Gaddafi tightens grip on Libyan capital as rebels swiftly advance west
By Leila Fadel and Sudarsan Raghavan,
BAIDA, LIBYA - Moammar Gaddafi tightened his grip on Libya's capital, Tripoli, on Wednesday, flooding the streets with militiamen and loyalist troops, as rebels consolidated their control of key eastern cities and continued advancing west across the coastal strip, where most of the country's population is clustered.
By Wednesday evening, Libya appeared dangerously fractured, with Gaddafi's regime intent on fighting but its authority beyond Tripoli in doubt. In the capital, witnesses said regime loyalists roamed the streets, shooting opponents from SUVs. The opposition has called for a large protest Friday.
Oil prices hit $100 a barrel because of the turmoil in the North African oil exporter, a peak not reached since 2008. In Washington and other capitals, attention turned to the possible responses to the crackdown, including economic sanctions or imposition of a no-flight zone over Libya to prevent the use of aircraft against civilians.
In Washington, President Obama said the United States was developing a "full range of options" and would intensify discussions with other nations to address the violent unraveling of Gaddafi's regime.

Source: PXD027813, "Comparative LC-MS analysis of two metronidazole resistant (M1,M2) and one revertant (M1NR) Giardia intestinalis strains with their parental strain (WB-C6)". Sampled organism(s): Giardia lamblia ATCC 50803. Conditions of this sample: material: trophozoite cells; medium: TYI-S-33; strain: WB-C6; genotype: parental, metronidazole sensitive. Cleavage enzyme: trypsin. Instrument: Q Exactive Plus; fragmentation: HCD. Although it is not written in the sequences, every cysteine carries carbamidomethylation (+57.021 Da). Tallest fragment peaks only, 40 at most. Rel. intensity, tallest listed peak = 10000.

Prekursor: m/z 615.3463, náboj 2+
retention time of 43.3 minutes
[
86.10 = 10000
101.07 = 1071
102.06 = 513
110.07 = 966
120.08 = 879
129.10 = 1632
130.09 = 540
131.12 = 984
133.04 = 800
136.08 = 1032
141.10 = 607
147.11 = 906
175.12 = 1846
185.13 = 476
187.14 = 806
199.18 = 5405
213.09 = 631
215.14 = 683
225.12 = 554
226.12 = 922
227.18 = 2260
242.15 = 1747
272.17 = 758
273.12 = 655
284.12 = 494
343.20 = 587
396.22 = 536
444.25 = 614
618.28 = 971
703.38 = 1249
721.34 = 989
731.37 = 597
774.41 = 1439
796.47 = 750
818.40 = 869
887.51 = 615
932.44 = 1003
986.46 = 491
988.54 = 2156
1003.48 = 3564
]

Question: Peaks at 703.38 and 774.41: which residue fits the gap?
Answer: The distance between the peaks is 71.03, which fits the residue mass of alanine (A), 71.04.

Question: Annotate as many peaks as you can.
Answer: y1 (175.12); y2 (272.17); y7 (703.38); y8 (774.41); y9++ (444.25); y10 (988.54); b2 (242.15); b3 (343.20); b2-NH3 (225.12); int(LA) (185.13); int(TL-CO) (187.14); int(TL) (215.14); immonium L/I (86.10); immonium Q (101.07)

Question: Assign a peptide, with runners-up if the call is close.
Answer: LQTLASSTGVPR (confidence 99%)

"The suffering and bloodshed are outrageous and unacceptable," Obama said. The Libyan government "must be held accountable for its failure . . . and face the cost of continued violations of human rights."
But enormous questions remained about whether any foreign powers could wield the influence necessary to head off Libya's dizzying plunge into disorder, much less persuade Gaddafi to reconsider his vow to fight to the death in defense of his 41-year-old regime.
The independent organization Human Rights Watch has estimated that 300 people have been killed in a week of clashes, although some Libyan opposition groups and Western diplomats have said that they fear the figure may be much larger.
A 600-passenger ferry chartered by the U.S. government was in Libya to evacuate U.S. citizens to the nearby island of Malta.
Residents reached by telephone in Tripoli said Gaddafi's loyalists appeared to have reclaimed control of the capital after several days of skirmishes. Stores and offices were shut down, the residents said, while blue-uniformed militiamen set up checkpoints and regime loyalists cleaned up graffiti calling for him to step down.
But opposition groups appeared to have taken control of cities across a broad swath of northern Libya that stretched hundreds of miles from Tobruk, near the Egyptian border, to as far as Misurata, 120 miles east of the capital. The loosely organized opposition protected key roads and government installations, with men in fluorescent orange vests patrolling the area, armed with sticks or rocket-propelled grenades.
A state-run radio station previously known as Eastern Radio was under the control of opposition groups, which renamed it Free Radio. In and around Baida, along the northern coast west of Tobruk, the once-omnipresent portraits of Gaddafi had been ripped down or burned.
"Oh Moammar, dictator, it's your turn now," people chanted.